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A History of the Schenectady Patent in the Dutch and English Times
15: The Presbyterian Church

Rev. Timothy G. Darling, the Pastor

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[This information is from pp. 399-408 of A History of the Schenectady Patent in the Dutch and English Times; being contributions toward a history of the lower Mohawk Valley by Jonathan Pearson, A. M. and others, edited by J. W. MacMurray, A. M., U. S. A. (Albany, NY: J. Munsell's Sons, Printers, 1883). It is in the Schenectady Collection of the Schenectady County Public Library at Schdy R 974.744 P36, and copies are also available for borrowing.]

[Copies of this book are available from the Schenectady County Historical Society.]

[The original version uses assorted typographical symbols to represent footnotes. To improve legibility, the online version uses the form (page number - note number.)]

An Historical Sketch of the First Presbyterian Church

The early history of the Presbyterian Church in Schenectady is obscure. As late as 1756 we learn from Smith's History of the Province of New York that there was no Church in the town except the Dutch. Before this date, however, settlers from England and Scotland and from New England were drawn to this "frontier" town by the facilities afforded for trading with the Interior. Missionaries, chiefly for the Indians, had been sent into these parts by the Society for the Propagation of the Gospel early in the 18th century.

One of these, the Rev. Mr. Barclay, under date of 26 Sept., 1710, reports preaching once a month at Schenectady, "where there is a garrison of 40 soldiers, besides about 16 English and 100 Dutch families * * * the only 'dissenters' there are Dutch." There was a chapel in the fort at Schenectady which was built about 1735.

In July, 1759, the Rev. Dr. Johnson writes to Archbishop Seeker, "They are building a church at Schenecty, a fine county town on the west side of the river above Albany, and will soon want a minister there," "Chenectedi or Corlaer," is said about this date to be a village of some 300 houses.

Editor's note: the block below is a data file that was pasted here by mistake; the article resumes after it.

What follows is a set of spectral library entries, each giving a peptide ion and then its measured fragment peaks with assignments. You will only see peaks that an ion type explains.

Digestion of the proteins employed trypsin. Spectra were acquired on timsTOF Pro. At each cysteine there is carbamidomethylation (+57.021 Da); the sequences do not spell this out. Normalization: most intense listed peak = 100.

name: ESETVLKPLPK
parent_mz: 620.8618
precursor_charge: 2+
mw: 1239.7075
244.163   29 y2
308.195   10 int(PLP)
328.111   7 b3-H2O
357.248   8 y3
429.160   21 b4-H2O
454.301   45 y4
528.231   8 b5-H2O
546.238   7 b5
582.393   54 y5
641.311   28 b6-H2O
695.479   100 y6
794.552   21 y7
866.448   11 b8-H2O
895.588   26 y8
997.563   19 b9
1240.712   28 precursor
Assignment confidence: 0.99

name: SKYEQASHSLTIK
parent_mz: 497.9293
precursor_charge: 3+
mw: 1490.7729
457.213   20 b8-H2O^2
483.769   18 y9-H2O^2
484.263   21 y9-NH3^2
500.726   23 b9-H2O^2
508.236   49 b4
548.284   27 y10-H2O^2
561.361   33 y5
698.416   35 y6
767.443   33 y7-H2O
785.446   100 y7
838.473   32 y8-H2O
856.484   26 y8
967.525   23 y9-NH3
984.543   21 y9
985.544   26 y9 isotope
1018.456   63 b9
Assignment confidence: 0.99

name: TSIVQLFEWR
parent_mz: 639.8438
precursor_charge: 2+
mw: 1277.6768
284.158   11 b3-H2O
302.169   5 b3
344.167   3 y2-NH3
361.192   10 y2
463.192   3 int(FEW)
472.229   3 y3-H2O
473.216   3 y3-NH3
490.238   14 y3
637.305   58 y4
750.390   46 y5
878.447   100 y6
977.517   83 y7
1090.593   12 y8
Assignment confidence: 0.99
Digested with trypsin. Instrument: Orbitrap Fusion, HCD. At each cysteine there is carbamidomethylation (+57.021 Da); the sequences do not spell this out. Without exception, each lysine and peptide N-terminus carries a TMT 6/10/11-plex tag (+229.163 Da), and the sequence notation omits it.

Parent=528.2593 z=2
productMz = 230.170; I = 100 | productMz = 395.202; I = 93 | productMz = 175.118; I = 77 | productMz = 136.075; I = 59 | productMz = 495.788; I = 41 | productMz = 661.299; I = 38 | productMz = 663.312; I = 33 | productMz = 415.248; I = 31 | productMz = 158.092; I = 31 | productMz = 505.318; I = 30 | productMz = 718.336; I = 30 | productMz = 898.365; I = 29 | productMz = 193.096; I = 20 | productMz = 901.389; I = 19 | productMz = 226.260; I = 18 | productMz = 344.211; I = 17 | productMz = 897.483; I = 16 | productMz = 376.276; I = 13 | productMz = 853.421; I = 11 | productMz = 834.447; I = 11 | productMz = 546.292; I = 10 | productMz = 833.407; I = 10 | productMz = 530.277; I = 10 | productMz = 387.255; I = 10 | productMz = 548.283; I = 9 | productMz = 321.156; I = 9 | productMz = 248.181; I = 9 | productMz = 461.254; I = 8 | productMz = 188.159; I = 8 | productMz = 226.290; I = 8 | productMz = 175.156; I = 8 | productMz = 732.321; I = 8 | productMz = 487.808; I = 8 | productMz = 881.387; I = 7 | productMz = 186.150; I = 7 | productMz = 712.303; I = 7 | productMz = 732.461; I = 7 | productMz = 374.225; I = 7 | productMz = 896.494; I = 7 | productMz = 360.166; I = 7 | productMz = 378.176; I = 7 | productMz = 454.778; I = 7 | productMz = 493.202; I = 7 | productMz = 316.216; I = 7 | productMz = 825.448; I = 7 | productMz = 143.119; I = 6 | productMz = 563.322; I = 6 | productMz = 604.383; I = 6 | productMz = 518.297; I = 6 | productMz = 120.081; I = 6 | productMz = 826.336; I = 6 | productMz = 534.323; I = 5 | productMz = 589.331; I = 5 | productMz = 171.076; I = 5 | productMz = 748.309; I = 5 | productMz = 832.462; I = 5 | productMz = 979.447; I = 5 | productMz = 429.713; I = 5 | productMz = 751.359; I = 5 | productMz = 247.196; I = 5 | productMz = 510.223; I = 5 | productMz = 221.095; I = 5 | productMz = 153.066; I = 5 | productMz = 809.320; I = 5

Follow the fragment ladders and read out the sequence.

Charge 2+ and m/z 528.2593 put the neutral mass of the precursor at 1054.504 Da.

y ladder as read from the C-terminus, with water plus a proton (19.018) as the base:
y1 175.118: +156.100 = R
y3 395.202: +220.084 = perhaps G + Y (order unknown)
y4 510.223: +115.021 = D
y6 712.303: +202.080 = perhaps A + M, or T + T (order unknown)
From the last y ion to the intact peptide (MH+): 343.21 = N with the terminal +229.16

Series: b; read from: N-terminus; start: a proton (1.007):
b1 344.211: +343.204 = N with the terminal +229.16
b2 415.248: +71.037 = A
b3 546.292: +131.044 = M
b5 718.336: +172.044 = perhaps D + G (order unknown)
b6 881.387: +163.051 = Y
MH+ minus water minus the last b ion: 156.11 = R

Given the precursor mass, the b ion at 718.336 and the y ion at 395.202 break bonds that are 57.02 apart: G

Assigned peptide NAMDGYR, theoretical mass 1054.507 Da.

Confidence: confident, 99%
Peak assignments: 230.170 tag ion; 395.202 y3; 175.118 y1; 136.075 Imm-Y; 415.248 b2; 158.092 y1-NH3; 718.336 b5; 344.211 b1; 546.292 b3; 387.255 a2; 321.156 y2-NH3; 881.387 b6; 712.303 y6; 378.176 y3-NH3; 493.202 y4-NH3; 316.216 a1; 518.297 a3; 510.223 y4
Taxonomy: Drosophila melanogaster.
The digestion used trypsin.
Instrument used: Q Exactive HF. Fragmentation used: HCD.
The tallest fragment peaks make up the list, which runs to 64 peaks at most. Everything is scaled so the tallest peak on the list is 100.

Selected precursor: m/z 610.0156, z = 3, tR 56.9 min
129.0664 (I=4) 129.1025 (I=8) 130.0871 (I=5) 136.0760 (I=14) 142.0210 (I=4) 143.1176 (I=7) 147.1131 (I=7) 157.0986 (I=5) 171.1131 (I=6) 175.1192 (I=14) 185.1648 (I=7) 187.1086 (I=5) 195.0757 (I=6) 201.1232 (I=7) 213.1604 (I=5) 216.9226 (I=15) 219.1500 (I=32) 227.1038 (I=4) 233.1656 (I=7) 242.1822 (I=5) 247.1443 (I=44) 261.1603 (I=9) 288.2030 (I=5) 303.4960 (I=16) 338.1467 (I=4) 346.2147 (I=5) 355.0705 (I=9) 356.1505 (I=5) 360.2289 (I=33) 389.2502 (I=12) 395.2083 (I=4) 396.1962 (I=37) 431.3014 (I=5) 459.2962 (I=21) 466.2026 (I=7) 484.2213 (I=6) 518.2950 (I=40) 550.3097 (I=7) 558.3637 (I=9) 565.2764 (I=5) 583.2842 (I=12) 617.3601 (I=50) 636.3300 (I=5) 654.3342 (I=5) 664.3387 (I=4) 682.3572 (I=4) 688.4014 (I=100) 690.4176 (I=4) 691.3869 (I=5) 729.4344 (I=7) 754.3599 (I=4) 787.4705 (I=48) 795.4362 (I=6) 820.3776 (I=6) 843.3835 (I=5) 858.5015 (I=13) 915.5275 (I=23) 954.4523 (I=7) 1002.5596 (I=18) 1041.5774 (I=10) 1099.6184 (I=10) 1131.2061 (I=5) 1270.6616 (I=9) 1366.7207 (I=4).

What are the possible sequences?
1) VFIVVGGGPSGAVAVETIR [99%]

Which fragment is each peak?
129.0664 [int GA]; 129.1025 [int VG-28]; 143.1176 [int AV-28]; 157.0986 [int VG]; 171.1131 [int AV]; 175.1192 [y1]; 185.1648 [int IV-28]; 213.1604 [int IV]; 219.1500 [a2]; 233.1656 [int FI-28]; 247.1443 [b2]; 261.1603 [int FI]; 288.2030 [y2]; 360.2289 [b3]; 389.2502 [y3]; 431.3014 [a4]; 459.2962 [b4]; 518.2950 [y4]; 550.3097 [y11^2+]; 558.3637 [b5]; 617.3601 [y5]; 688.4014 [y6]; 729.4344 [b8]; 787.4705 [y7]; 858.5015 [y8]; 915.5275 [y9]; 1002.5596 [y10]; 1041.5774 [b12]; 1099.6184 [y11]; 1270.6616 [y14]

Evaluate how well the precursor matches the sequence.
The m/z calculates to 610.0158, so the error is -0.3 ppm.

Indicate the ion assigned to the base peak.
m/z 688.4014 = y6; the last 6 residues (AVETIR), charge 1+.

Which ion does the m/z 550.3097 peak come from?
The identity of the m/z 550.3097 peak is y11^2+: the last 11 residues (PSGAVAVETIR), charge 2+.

Concerning this building, now St. George's Episcopal Church, a tradition existed that Presbyterians subscribed to its erection with the understanding that it should be used in common by both denominations.

Unfortunately all the ecclesiastical records which might have thrown light on the earliest Presbyterian history here, have been destroyed by fire.

It is not unlikely that such Presbyterian missionaries as had penetrated to Albany had also visited this region, but there was no minister settled over the Presbyterian church here before 1770. For some time prior to this, however, there had been a congregation worshipping statedly in a hired "meeting-house," as under date of 11 Jan., '69, there is an entry in "An account of what Andrew McFarlan has laid out," as follows: "To Balance due on the first 2 years of the old house £6 14s. 6d."

On the 12th Oct., '69, a lot was purchased from Peter De Bois for 100 pounds, and work seems to have begun at once in earnest, as almost immediately follows: "To 2 Gallons Westd Rum when cutting the timber for the church 11s." — the next item being, "To cash paid to Phinn & Ellice for rum and sugar when rideing timber £4 9s. 4d. (400-1)

The site of the old meeting house cannot now be ascertained, nor can I learn concerning it more than that it was furnished with a bell. It was still in use 22 March, 1773, as at that date Mr. Fuller was paid £1 16s. 0d., for attending to the windows.

By the end of '73, the edifice seems to have been completed, and the bell in the new steeple with its leaden ball adorned with "6 bookes of gold leaf" no doubt called the congregation to a joyful service of dedication, of which we have no notice whatever.

The church and lot are credited with an expenditure of about $1,800. The carpenter's work was done by Sam'l Fuller and John Hall. The church had a gallery and, on the ground floor, 21 wall and 22 "Boddy" pews and the carpenters agreed "to do the work on the Pulpit In the Same manner as In the English Church only it is to Joyn the wall So as to have no piller for a Soport & to make the Clark's Seat."

Of the size and strength of the congregation there is no record until much later; but in 1768 they felt able to compete with their brethren in Albany; for a letter of Mr. Brown to Sir Wm. Johnson at this time, in urging the necessity of securing Mr. Murray for St. George's, says: "We are the more Anxiously Solicitous on this Head as the Presbyterians are busee to get Mr. Bay among them" — this Mr. Bay being called about this time to the Presbyterian church at Albany. The first minister who is known to have preached to the congregation statedly is the Rev. Alexander Miller.